To counter injustice with legal interventions – this is the aim and daily work of the European Center for Constitutional and Human Rights.
ECCHR is an independent, non-profit legal and educational organization dedicated to enforcing civil and human rights worldwide. It was founded in 2007 by Wolfgang Kaleck and other international human rights lawyers to protect and enforce the rights guaranteed by the Universal Declaration of Human Rights, as well as other human rights declarations and national constitutions, through legal means.
Together with those affected and partners worldwide, ECCHR uses legal means to end impunity for those responsible for torture, war crimes, sexual and gender-based violence, corporate exploitation and fortressed borders.
The Swiss OECD National Contact Point accepted the complaint against agrochemical company Syngenta over alleged pesticide poisonings in the central Indian region of Yavatmal caused by the company’s insecticide Polo. The complaint was filed on behalf of 51 affected families on 17 September 2020 by the Maharashtra Association of Pesticide Poisoned Persons, with support from ECCHR and other organizations.
RINA Services S.p.A. refused to sign mediation agreement
Italian social auditing company RINA Services S.p.A. has refused to take responsibility for the faulty certification of a garment factory in Karachi (Pakistan) in which over 250 people died. Pakistani survivor and labour rights organisations together with European allies had filed a complaint at the Italian OECD National Contact Point in September 2018. After months of mediation, RINA refused to sign the mediation agreement which would have led to payments to the affected families and obliged the company to improve its auditing practices.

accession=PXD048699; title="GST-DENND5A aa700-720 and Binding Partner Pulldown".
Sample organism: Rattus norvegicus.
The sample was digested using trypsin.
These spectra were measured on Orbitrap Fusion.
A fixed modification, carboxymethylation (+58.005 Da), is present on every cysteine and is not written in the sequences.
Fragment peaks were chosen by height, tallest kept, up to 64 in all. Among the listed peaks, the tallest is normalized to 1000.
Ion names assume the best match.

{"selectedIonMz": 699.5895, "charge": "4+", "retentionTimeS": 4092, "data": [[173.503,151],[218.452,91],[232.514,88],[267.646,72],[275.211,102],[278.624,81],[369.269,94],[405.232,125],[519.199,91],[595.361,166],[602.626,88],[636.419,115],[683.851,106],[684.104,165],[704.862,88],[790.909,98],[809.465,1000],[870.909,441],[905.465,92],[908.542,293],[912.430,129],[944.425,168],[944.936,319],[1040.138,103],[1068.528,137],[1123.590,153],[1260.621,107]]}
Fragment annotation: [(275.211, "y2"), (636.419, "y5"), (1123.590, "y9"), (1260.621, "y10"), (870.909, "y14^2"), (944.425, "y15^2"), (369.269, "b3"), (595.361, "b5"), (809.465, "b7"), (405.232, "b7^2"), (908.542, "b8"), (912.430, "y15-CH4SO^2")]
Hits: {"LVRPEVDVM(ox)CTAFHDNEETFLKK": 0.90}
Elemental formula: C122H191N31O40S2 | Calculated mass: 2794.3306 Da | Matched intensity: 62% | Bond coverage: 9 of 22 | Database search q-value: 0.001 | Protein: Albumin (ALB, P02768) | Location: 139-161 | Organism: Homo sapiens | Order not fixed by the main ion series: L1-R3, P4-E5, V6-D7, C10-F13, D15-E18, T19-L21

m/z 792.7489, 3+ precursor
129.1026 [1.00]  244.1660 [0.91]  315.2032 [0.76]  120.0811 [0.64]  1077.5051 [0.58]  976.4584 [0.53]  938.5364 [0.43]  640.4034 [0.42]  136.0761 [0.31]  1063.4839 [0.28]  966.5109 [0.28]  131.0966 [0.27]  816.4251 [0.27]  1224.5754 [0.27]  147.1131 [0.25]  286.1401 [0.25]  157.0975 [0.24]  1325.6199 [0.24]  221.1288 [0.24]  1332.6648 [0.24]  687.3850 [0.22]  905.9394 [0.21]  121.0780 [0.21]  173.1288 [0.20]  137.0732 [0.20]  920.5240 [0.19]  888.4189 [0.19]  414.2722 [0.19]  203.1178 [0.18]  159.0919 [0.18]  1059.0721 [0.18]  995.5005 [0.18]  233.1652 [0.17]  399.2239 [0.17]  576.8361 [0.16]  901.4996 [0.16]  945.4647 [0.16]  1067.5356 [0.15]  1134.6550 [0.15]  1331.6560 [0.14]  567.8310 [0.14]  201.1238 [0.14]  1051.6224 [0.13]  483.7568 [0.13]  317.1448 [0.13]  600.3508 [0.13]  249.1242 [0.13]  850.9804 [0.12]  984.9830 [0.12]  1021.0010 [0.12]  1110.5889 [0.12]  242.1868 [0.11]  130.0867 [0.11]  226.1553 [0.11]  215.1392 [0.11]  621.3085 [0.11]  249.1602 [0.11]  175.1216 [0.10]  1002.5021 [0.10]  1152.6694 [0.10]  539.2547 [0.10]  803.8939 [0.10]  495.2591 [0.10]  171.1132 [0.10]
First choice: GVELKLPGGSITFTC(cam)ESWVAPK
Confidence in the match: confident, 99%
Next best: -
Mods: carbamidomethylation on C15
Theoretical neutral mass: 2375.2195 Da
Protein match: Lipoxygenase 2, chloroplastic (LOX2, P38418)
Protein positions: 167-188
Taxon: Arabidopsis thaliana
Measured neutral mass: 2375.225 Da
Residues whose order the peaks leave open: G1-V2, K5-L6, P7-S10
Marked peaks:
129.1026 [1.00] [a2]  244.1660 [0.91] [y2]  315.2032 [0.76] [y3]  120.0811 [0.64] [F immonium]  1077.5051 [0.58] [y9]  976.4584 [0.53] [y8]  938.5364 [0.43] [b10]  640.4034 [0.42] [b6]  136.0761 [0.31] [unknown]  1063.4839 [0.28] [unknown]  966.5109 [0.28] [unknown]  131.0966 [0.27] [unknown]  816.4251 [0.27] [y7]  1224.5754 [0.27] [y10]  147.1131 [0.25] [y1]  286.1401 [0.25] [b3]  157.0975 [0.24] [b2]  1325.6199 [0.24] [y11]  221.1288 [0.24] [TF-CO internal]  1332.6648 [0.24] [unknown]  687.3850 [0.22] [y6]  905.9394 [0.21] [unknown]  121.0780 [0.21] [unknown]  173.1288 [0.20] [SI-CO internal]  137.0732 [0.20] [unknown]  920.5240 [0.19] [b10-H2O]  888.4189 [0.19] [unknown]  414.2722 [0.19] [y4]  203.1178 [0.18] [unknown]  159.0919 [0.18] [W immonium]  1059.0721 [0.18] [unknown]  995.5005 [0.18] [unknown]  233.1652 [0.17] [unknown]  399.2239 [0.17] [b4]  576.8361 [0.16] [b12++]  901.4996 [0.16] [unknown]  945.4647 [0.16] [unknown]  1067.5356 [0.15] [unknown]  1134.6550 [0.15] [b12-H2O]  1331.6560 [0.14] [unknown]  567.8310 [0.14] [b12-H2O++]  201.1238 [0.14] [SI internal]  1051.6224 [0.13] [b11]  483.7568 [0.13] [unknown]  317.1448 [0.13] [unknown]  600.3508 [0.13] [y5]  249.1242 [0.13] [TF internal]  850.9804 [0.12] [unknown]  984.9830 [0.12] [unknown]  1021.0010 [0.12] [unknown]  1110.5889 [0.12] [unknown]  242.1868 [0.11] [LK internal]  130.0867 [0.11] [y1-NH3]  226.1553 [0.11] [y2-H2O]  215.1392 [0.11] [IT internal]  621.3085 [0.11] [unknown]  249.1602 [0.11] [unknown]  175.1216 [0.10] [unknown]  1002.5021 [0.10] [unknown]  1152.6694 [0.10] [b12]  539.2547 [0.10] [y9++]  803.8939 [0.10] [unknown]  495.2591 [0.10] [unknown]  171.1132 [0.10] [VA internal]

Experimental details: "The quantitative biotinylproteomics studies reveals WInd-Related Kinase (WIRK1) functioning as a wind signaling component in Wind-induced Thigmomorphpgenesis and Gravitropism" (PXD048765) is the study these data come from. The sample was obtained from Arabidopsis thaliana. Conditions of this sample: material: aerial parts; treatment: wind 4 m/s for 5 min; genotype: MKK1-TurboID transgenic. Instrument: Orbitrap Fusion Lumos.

War crimes by UK Forces in Iraq
The Office of the Prosecutor of the International Criminal Court in The Hague announced its decision to close the preliminary examination of alleged systematic war crimes by British troops in Iraq between 2003 and 2009. Thousands of allegations of torture, mistreatment and killings were not investigated nor prosecuted by British authorities for over 15 years.
Judgment on Germany’s role in the US drone program
At yesterday’s appeal hearing in the case of “Bin Ali Jaber v. Germany,” the Federal Administrative Court in Leipzig, Germany, ruled that the diplomatic efforts of the German government with regard to US drone missions in accordance with international law would suffice. In March 2019, the Higher Administrative Court of Münster ruled that Germany must work to ensure that the US comply with international law when using its Ramstein military base, in a case brought by three Yemenis with support from the European Center for Constitutional and Human Rights whose family members were killed in a US drone attack in August 2012.
Lawyers for joint plaintiffs demand the indictment be reassessed
Cases of sexual violence in Syria are not isolated incidents, they are systematically used to oppress the opposition. This must be acknowledged in the world’s first trial on Syrian state torture currently taking place in Koblenz, Germany. Patrick Kroker and Sebastian Scharmer, lawyers representing joint plaintiffs in the al-Khatib trial, have therefore requested today that the systematic use of sexual violence against the civilian population in Syria should be prosecuted as a crime against humanity.
T: +49 30 69819797
T: +49 30 40109454